A year in review – Part 3: Sheep
Last week we provided a summary of Episode3 analysis offering over the 2021 season and also took a look at grain markets. This week, during the Xmas lull we have put together a quick price summary of sheep and lamb markets and included a suggestion of interesting items to keep an eye on during 2022.
Analysis of annual price changes for a selection of lamb categories over the 2021 season highlights moderate growth across most categories. The price increases haven’t recorded the 30-50% gains seen in beef cattle markets over the year, but the more moderate price lifts suggest that the higher prices seen in sheep and lamb markets are probably more sustainable over the longer term than the heady gains seen in cattle markets.
Most categories saw price increases between 5%-10% over 2021, with National Heavy and Light Lambs lifting the trophy for highest annual gains, coming in at a 10% increase, each. Light Lambs ended at 888c/kg cwt in December 2021, some 78 cents above the December closing price during 2020 and Heavy Lambs gained 76 cents to close at 871c/kg cwt. Somewhat surprisingly, given the very strong restocking intent seen in 2021, the National Restocker Lamb managed just a 1% increase from this time last season after closing the year at 910c/kg cwt.
The strength of the restocking intent seen during 2021 for sheep and lamb markets has been remarkable with the sheep turnoff ratio (STR) moving to it’s lowest point on record, based on data back to the early 1990s. An STR below 14% denotes that the flock is in rebuild and the current annual average STR for the 2021 season sits at 8.7%. The last time the STR signified a flock rebuild was briefly in 2016 when the STR dipped toward 12%. Prior to this, the 2010-13 seasons saw it down toward 10%. During 2010 to 2013 the STR remained under 14% and those three years saw the flock increase by more than 6% in 2010 and then by about 2% in the following two years.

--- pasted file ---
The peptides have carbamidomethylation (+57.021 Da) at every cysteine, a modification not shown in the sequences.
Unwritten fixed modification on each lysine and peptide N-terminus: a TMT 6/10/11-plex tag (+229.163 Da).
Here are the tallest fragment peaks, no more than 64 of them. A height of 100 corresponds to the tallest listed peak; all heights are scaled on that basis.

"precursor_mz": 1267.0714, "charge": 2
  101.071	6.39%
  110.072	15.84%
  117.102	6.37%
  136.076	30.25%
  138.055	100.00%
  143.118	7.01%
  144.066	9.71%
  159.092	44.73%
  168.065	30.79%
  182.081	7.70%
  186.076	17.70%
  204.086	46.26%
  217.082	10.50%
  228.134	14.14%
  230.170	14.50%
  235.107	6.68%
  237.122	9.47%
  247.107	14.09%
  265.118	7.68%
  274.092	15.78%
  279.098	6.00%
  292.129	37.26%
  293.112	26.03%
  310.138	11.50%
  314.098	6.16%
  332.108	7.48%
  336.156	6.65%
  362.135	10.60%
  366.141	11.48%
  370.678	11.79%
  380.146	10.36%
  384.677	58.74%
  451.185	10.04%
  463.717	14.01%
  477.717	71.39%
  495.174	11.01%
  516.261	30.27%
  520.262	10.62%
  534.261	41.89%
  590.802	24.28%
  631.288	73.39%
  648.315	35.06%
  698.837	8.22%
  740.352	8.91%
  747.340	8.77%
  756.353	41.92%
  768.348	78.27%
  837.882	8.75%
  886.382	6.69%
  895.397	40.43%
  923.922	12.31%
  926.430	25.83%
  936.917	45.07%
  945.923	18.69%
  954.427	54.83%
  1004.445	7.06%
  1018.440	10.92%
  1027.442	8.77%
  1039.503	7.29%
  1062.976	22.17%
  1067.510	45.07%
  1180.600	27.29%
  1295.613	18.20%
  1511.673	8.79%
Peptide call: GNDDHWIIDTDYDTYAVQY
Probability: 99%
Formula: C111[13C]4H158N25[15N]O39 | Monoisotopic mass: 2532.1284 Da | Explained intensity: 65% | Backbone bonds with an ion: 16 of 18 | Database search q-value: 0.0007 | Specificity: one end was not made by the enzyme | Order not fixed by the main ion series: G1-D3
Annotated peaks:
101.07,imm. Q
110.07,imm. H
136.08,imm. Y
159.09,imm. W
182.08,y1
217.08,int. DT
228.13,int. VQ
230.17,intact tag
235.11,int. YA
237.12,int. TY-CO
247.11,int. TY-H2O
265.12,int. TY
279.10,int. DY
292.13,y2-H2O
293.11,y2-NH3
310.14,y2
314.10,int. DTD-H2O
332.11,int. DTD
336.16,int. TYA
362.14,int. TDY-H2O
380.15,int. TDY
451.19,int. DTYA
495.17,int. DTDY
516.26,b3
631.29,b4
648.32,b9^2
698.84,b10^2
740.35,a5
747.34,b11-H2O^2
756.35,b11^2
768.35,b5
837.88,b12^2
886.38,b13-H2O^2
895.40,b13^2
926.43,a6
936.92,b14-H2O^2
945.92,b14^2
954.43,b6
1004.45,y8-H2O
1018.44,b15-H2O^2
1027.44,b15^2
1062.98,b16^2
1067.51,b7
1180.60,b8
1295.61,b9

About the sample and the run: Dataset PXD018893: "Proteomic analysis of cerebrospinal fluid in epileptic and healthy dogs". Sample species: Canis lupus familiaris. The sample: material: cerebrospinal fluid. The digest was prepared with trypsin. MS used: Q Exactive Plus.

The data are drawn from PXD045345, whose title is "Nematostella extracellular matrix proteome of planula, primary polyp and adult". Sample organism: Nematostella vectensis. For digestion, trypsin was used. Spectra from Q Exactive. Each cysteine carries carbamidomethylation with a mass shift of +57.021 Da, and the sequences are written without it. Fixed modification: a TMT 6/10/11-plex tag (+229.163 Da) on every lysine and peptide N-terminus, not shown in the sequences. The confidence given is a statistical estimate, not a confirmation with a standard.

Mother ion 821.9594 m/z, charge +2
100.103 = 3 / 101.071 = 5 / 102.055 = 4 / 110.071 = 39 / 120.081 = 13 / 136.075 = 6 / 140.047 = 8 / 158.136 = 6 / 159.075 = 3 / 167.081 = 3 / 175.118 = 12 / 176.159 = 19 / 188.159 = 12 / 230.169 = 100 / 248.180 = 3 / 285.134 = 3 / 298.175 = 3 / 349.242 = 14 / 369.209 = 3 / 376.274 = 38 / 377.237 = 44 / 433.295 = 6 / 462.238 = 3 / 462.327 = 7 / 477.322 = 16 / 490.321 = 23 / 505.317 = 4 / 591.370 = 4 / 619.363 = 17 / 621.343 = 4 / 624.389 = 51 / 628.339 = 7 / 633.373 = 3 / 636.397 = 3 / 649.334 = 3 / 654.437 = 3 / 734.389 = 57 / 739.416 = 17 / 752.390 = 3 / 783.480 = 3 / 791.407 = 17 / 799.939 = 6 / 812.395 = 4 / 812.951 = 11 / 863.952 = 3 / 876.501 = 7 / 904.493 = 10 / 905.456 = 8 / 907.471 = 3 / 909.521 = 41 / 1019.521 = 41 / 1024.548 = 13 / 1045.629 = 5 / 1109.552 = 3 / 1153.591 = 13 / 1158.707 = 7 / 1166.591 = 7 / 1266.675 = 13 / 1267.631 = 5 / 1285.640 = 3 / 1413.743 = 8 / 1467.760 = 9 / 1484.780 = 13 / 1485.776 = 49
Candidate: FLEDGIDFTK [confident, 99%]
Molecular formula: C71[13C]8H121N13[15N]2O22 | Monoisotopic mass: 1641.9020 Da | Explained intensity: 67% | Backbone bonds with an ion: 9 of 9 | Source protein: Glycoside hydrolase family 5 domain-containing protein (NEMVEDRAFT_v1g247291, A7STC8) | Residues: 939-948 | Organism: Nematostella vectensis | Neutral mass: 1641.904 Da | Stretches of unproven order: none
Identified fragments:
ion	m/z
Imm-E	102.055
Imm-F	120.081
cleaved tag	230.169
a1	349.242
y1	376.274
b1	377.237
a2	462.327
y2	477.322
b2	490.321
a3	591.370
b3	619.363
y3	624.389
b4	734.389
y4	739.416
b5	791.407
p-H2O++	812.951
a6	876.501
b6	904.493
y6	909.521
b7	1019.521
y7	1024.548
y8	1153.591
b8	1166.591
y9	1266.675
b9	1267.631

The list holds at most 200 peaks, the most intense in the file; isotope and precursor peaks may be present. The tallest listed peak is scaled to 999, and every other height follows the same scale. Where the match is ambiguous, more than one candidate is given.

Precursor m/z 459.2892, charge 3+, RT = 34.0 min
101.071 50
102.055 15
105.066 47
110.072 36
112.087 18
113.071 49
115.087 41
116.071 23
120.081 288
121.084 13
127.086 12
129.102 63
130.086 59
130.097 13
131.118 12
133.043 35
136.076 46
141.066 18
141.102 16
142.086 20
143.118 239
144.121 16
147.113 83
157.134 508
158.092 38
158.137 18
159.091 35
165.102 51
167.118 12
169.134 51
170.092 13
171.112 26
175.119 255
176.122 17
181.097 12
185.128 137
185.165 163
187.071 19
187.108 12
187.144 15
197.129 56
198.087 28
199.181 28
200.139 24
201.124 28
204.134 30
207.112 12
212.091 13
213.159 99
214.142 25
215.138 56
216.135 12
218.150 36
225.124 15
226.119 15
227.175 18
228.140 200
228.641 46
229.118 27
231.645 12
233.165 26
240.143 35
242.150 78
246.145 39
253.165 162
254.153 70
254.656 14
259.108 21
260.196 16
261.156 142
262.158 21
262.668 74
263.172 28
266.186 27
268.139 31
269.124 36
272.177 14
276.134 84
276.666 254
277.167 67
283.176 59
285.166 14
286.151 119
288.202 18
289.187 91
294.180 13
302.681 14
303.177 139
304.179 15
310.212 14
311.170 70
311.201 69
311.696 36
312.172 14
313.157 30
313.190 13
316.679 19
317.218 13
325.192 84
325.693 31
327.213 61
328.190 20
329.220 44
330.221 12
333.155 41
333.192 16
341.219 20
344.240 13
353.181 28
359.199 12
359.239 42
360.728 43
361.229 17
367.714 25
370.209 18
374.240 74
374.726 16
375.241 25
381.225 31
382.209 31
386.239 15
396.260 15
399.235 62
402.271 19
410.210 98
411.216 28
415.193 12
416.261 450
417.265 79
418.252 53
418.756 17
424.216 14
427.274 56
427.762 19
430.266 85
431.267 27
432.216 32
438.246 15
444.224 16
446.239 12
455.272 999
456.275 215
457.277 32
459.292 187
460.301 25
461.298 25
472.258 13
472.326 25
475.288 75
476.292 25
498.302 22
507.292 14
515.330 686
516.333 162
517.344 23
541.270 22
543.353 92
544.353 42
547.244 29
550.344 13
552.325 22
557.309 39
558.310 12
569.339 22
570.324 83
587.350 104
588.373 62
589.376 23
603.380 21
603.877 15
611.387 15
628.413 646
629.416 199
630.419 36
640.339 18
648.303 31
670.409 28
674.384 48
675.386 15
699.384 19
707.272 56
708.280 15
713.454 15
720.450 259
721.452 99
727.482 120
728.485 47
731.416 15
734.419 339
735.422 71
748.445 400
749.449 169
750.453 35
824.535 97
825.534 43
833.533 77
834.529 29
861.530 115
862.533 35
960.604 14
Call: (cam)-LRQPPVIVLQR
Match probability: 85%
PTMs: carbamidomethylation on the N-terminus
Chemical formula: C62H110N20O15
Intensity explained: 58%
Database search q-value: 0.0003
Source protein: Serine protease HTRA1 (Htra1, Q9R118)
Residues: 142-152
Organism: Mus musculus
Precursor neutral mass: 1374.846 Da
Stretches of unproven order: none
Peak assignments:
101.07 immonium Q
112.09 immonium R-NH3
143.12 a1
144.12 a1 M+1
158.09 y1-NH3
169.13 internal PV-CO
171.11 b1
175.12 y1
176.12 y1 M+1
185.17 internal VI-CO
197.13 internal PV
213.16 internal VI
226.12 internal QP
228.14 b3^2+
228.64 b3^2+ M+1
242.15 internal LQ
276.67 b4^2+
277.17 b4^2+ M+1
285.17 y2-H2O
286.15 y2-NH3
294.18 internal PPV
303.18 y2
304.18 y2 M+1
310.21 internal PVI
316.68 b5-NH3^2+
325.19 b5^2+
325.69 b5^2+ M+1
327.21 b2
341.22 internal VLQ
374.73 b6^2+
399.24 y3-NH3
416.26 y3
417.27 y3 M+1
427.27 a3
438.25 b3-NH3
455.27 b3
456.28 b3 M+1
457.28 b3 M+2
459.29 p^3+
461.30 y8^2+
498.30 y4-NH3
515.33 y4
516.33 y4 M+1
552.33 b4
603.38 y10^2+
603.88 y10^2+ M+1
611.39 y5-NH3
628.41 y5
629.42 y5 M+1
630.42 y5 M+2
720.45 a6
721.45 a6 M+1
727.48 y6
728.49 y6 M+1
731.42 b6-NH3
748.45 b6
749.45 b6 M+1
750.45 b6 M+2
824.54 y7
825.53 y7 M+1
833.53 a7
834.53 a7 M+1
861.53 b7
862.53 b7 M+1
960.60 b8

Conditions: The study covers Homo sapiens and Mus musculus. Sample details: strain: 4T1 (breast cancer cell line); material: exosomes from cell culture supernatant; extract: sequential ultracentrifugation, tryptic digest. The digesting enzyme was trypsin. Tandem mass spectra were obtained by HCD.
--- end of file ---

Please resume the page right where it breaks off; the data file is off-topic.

As the scatter plot highlights, an annual average STR of 8.7% suggests a flock rebuild in 2021 of nearly 8% is on the cards taking the flock back towards 70 million head this year. The prospect of a continued La Nina into 2022 should see the intent to rebuild persist in Australia. The good news for the Australian sheep producer is that despite the increased flock and higher lamb production levels expected in the coming years it is anticipated that global demand for sheep meat will continue to outweigh supply.
A growing market for Australian sheep meat exports this year has been the USA. Through the middle of 2021 Aussie lamb exports to America saw several months of uncharacteristically high volumes. As the year drew to a close, and lamb exports to the USA began to taper off, the demand for Aussie mutton exports increased significantly.
As we head into 2022 it will be interesting to see how the US market continues to respond to Australian lamb and sheep exports. There appears to be a changing dynamic in the demand landscape in the USA that is favouring the Australian sheep meat producer. As the world continues to recover from the economic impact of Covid-19 we should see increased demand returning to traditional markets for sheep meat in the Middle East. Solid growth prospects continues to be seen in South East Asia and China. Meanwhile, the emergence of a free trade agreement with the UK (post Brexit) could open up more opportunities for the Australian sheep meat sector in the coming years.
At present, the Kiwi’s are focused on increasing their beef and dairy cattle herds in favour of their sheep/lamb industry which provides the Australian sheep meat producer the opportunity to dominate the global sheep meat export space and take advantage of the strong demand prospects that exist across multiple geographic regions.